Paediatric reference intervals – an update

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    Children are not small adults, including when it comes to reference intervals. As reference intervals can vary considerably with age, sex and stage of development, it is important to use the correct reference intervals and decision limits in order to ensure optimal diagnostics. Norway's national user manual in clinical chemistry has now been updated to include paediatric reference intervals.

    The greatest changes in biochemical analytes occur during the neonatal period, in infancy and during puberty. In the first 3–4 months after birth, haematological parameters change considerably. Fetal haemoglobin is replaced by adult haemoglobin, and large fetal erythrocytes are replaced by small erythrocytes, which gradually increase in size until puberty. Infants have high creatinine concentrations in the first weeks of life, followed by nadir values at 2–7 months and then gradually rising concentrations due to increased muscle mass (1).

    Bone growth is pronounced in the first years of life and during puberty, which is reflected in the large fluctuations in the concentration of alkaline phosphatase (Figure 1) (2). Maturation of the adrenal cortex and gonadal function leads to major hormonal changes during puberty. The onset of puberty varies, and a child's level of development must therefore be taken into account when assessing reference intervals for several analytes.

    Nordic collaboration

    Nordic collaboration

    Historically, paediatric reference intervals have largely been based on patient data, but studies have recently been published based on data from healthy children. In a Nordic collaboration, reference intervals for 18 common biochemical analytes were determined in almost 2000 children aged 6 months to 18 years (3). In a multi-centre Canadian collaboration, reference intervals for over 170 analytes were determined in more than 10 000 children aged 0–18 years (4, 5). Similar studies have been conducted in Germany (6) and the United States (7). Reference intervals for endocrine analyses for children aged 6–16 years with associated Tanner staging have been determined in a Norwegian study (8, 9).

    In collaboration with the Norwegian Society of Paediatricians, a working group in the Norwegian Society of Medical Biochemistry (NSMB) has updated Norway's national user manual in clinical chemistry (10) to include paediatric reference intervals and clinical decision limits. The reference intervals are mainly based on the aforementioned Nordic, Canadian and Norwegian studies.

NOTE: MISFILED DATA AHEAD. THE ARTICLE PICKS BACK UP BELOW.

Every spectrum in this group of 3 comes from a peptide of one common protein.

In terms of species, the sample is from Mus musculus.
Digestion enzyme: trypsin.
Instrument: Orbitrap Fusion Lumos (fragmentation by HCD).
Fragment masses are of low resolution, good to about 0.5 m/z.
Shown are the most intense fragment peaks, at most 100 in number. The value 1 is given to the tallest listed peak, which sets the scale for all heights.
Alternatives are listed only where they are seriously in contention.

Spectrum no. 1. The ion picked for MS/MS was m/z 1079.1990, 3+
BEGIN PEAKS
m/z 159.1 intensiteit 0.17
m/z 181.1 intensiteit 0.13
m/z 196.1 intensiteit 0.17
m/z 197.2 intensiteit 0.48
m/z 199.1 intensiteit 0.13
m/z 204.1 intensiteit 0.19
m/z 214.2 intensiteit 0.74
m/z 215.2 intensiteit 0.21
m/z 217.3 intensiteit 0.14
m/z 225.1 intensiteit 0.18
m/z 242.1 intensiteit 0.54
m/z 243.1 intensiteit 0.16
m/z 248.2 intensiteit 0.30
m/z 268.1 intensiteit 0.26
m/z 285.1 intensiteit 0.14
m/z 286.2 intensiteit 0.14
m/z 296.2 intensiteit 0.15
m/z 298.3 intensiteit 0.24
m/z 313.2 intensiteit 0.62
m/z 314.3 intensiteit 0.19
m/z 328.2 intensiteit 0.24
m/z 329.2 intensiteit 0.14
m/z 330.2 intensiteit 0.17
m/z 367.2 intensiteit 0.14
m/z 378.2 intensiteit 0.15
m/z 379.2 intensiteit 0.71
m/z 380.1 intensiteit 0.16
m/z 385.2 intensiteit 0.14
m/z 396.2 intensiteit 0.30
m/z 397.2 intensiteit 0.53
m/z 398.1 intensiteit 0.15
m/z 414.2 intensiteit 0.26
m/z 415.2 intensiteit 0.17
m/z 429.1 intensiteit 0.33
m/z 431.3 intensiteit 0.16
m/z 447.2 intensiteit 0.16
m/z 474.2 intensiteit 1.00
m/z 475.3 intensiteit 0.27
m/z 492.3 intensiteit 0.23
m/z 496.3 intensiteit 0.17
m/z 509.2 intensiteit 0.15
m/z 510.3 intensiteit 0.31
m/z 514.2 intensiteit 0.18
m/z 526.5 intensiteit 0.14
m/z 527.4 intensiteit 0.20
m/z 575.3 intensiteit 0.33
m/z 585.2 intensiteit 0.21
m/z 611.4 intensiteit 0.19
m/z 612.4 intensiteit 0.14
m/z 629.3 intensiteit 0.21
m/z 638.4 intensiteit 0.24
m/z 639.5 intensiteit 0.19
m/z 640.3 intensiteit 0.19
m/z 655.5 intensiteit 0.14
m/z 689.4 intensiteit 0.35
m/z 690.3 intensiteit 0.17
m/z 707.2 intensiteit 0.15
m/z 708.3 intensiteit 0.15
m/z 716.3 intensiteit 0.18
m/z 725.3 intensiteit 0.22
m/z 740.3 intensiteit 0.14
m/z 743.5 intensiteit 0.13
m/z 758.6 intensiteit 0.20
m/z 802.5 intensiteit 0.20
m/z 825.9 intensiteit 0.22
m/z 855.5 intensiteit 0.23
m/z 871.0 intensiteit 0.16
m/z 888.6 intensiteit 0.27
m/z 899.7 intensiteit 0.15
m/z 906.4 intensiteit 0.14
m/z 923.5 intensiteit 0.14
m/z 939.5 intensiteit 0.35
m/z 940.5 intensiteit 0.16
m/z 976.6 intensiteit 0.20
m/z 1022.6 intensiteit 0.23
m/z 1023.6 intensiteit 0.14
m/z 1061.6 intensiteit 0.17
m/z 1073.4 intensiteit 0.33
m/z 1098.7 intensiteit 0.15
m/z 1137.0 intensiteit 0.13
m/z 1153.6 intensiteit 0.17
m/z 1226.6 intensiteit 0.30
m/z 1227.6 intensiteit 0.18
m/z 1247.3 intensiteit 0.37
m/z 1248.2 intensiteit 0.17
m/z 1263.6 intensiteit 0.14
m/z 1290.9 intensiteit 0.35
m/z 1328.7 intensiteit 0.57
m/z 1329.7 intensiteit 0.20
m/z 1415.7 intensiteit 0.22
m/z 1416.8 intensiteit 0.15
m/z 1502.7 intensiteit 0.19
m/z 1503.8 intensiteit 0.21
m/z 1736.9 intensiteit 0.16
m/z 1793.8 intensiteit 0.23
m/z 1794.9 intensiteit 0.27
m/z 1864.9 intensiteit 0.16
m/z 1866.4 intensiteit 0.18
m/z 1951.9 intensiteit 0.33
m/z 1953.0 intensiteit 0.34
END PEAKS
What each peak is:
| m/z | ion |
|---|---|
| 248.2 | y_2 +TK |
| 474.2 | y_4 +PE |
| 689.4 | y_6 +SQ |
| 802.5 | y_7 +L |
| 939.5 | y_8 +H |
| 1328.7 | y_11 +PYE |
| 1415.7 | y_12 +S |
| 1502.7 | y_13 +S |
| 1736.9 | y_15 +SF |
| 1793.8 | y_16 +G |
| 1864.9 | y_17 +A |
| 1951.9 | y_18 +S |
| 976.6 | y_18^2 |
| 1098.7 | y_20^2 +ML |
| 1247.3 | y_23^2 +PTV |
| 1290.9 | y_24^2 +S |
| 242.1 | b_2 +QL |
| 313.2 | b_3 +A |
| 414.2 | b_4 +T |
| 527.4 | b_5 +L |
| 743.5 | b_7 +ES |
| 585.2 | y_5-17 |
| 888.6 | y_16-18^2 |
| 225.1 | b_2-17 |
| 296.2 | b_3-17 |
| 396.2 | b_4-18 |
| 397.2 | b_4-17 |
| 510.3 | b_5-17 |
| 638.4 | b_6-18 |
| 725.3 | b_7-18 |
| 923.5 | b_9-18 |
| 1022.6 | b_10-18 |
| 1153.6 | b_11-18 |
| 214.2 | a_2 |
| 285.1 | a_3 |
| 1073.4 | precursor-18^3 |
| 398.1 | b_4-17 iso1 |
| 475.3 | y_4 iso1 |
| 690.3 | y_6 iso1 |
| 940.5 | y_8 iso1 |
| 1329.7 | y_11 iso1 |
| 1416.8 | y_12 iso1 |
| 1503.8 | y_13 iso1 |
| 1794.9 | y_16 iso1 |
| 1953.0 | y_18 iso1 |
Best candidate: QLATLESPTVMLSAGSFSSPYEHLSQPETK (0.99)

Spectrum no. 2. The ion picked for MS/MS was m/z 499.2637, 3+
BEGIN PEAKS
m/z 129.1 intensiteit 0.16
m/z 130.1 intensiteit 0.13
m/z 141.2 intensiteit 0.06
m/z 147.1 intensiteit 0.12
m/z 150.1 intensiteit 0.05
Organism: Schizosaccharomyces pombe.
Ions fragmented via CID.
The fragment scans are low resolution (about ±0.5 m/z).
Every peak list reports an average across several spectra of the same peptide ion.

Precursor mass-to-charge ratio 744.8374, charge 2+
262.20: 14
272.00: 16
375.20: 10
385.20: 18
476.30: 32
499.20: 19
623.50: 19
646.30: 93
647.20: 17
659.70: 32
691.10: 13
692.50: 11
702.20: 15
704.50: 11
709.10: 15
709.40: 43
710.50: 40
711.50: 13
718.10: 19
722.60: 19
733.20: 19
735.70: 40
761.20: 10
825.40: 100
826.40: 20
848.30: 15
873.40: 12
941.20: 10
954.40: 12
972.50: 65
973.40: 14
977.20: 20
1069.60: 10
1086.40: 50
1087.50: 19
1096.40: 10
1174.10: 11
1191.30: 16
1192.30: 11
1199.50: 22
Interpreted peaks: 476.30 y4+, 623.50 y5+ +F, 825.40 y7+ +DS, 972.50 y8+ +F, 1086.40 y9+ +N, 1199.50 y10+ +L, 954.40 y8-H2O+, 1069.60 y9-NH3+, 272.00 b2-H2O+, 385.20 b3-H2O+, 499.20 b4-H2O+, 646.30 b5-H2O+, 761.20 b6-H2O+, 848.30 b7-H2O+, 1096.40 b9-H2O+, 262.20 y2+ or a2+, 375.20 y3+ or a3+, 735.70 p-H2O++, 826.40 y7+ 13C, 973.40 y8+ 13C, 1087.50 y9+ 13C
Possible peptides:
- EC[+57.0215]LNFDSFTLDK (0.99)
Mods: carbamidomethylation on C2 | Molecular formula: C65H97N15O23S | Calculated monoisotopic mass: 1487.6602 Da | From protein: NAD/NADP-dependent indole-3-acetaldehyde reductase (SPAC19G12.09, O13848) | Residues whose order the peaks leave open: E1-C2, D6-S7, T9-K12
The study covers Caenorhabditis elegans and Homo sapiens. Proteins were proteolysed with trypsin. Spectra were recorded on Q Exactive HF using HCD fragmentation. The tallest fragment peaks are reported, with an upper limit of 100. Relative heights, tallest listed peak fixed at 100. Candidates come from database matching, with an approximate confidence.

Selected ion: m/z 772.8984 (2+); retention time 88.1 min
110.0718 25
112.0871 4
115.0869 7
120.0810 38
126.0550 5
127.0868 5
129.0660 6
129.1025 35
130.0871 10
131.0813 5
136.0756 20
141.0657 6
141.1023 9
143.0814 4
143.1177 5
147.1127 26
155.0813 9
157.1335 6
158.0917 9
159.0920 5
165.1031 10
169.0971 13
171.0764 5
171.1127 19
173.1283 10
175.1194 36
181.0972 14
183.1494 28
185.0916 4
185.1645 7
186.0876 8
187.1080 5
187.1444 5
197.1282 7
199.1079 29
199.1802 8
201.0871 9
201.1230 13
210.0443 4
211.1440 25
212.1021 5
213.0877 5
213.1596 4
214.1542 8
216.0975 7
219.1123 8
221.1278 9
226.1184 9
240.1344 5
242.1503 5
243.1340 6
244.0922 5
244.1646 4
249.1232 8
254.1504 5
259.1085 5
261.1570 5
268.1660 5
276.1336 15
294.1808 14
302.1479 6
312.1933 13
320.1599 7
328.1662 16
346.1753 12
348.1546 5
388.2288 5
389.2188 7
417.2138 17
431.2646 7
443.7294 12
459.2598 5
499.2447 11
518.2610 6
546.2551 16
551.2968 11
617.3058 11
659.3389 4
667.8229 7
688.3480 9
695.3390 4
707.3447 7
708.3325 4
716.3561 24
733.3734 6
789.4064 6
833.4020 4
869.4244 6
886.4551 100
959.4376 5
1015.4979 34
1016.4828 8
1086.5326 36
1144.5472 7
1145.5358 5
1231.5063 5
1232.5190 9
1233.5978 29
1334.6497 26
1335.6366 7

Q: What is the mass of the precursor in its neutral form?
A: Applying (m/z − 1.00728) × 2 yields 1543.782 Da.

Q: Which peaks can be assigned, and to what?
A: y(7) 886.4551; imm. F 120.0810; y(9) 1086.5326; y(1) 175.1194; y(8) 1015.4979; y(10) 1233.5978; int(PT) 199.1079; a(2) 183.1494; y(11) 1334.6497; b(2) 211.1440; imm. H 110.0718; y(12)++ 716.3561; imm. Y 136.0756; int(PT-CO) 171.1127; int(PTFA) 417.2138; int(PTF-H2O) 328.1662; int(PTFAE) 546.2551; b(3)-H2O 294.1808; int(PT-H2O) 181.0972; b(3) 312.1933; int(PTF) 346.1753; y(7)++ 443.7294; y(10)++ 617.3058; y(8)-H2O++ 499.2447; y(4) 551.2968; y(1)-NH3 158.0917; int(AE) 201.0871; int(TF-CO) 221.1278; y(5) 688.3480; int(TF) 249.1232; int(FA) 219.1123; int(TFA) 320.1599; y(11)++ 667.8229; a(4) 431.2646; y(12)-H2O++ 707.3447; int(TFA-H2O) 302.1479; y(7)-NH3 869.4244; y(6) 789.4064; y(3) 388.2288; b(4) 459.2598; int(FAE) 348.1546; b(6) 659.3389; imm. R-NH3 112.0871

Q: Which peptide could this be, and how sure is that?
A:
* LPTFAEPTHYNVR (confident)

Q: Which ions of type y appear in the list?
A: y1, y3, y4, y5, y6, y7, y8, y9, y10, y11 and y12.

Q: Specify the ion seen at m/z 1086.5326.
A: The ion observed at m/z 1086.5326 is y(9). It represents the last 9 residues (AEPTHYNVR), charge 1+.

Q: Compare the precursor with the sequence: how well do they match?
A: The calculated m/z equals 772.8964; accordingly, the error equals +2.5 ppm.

For all laboratories

    For all laboratories

    All laboratories should have paediatric reference intervals. As it is ethically problematic as well as time-consuming for laboratories to establish their own intervals, we suggest that the information in the user manual is used instead. Note that analyses may be performed using different methods, and laboratories must consider whether the reference intervals should be changed to align with their own method. In the manual, methodological differences are discussed under the heading For the laboratory.

    Traditionally, reference intervals describe the central 95 % of reference values in a population. Such reference intervals are only for guidance and must be interpreted with caution. For some analytes, reference intervals can skip age levels, which does not reflect the actual, gradual physiological changes. For many analytes, there are significant individual age variations depending on the growth phase and degree of maturity. Reference intervals for vitamins and minerals will vary in relation to intake and do not indicate optimal status. For such analytes, clinical decision limits have been introduced based on updated literature and the use of own data.

    NSMB's working group 'Paediatric reference intervals' consists of Ingrid Hardang, Per Thorsby, Maria Averina, Claus Klingenberg, Thomas Hundhausen, Trine Lauritzen, Ann Helen Kristoffersen, Paul Kjetel Lillemoen, Pétur Júlíusson, André Madsen, Ingrid Alsos Lian and Anne-Lise Bjørke Monsen.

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